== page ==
Fallow mysteries

Fallow mysteries

By Dirk Van den Abeele
Ornitho-Genetics VZW
MUTAVI, Research & Advice Group

Published BVA-International magazine February 2017

That the fallow mutations present in aviculture have not yet revealed all their secrets is not a new concept. Together with the opaline factor this is one of the mutations which does still raise a lot of questions and which must be followed and researched closely by us. Despite their significant presence in aviculture concrete information regarding breeding results of fallow mutants is still limited. The fact that these birds are very weak and can therefore only be bred on a small scale is definitely a contributing factor. Yet notices regularly come up which could provide a better insight into these colour mutations and which are worth while paying attention to.

For instance we received word from Werner van der Merve in South-Africa about trial pairings of split dun fallow Agapornis personatus with pastel. The breeding results lead us to suspect that dun fallow might be an allele of the a locus. Of course this is interesting news but keep in mind that this is still only a suspicion until proven. This suspicion is based on the fact that from these combinations two birds were born which could be considered as an intermediate colour.

Of course this raises a lot of speculation and various breeders have started to ask questions. Also the fact that in Spain people have started to doubt the authenticity of a dun fallow might be a further reason to (re) evaluate all possibilities thoroughly.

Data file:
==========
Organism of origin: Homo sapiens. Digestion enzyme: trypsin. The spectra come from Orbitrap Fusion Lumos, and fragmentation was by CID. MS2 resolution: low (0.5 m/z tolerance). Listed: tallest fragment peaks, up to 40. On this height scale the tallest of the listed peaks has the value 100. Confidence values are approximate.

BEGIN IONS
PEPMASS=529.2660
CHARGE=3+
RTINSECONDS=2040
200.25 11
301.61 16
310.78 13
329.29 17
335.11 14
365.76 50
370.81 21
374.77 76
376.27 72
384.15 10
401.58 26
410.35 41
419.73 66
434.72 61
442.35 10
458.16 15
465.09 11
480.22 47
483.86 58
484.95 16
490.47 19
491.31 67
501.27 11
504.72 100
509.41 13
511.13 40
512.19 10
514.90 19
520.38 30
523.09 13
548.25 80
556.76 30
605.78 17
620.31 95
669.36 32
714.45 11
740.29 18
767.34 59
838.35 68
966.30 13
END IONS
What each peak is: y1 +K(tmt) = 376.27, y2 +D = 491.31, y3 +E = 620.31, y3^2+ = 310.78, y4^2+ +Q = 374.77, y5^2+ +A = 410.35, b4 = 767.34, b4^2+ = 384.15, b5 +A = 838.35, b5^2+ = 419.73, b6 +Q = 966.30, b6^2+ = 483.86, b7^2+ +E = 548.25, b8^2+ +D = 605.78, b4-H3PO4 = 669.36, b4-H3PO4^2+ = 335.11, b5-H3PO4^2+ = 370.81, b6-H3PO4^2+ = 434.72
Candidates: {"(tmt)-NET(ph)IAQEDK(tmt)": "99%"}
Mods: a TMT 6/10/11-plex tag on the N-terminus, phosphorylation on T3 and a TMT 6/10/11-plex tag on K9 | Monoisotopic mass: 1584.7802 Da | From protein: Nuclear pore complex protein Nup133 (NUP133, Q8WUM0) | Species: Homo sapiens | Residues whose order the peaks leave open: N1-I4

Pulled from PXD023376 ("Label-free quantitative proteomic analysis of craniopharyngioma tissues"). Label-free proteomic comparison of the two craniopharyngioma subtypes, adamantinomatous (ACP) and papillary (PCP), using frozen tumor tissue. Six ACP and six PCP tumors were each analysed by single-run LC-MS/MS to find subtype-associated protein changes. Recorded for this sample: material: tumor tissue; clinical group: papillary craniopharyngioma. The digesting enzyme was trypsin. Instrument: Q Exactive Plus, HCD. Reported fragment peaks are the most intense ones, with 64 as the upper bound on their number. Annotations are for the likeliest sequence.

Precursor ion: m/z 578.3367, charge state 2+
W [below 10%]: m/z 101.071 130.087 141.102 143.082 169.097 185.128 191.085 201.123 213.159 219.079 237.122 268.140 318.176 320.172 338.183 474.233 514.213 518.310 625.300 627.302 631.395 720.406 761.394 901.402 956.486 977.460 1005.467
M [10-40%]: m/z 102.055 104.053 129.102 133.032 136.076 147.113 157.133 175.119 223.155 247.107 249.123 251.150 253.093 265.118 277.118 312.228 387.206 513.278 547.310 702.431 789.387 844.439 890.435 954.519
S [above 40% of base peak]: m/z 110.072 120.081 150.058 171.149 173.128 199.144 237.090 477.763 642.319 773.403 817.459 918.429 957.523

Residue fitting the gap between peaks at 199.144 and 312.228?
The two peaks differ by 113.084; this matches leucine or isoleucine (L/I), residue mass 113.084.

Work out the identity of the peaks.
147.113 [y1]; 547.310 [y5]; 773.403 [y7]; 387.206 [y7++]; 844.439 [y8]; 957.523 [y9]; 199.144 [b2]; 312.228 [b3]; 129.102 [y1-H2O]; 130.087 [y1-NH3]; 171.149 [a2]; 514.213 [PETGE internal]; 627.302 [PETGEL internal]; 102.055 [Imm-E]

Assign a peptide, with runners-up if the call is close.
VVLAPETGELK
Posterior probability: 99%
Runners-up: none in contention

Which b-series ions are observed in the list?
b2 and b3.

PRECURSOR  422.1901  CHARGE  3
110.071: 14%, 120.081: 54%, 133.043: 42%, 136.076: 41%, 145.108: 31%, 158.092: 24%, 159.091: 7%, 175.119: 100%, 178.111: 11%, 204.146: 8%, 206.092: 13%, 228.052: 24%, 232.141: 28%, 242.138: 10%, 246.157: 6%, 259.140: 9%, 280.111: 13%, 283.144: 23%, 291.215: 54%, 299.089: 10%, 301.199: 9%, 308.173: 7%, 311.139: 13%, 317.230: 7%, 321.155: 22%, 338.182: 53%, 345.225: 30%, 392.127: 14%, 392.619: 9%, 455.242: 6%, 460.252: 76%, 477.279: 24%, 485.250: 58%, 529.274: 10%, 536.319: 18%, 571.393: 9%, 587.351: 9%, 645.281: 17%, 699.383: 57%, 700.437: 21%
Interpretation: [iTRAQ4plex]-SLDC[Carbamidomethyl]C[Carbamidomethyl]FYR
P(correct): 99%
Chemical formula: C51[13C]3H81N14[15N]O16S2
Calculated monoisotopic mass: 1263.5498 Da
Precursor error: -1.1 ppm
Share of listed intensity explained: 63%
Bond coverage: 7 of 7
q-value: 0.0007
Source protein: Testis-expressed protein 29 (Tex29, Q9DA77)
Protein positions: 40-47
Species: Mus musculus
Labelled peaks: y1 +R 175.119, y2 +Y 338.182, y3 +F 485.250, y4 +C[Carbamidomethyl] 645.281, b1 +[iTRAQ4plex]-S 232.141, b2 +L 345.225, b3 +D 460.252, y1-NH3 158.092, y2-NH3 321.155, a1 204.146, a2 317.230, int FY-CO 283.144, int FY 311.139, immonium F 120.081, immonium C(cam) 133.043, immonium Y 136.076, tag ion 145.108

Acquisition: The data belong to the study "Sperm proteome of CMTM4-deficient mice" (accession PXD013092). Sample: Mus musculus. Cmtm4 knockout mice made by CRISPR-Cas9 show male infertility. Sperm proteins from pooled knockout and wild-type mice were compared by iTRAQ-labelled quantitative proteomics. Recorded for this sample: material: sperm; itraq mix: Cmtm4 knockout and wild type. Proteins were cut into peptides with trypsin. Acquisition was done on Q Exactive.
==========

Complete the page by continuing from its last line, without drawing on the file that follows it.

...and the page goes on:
Current insights
I will not discuss how we arrived at the division and classification of these different types of fallow but you can read about it in my latest books, these cover the fallows in great detail [1, pp. 472–497], [2, pp. 270–295] and in my articles on this subject in various journals.

In an attempt to divide the fallow types among psittaciformes into groups a lot of discussions were held on an international level for several years. According to the existing international agreements the existing fallow types are currently divided into ‘bronze fallow’, ‘pale fallow’, ‘dun fallow’ and ‘ashen or smokey fallow’.

  • Bronze Fallow – a limited reduction of the eumelanin, both in the eyes and the plumage. The colour of the normally green feathers looks more laurel green, the eyes are a darker burgundy red.
  • Pale Fallow – here we have a large reduction of the eumelanin in the eyes and plumage. The overall body colour is yellow – with a light green hue, the eyes are a very bright red.
  • Dun Fallow – little eumelanin reduction in the plumage because of which the colour of the feathers is comparable to cinnamon or even pastel, but with a lot of eumelanin reduction in the eyes. As a result the eyes are a very bright red.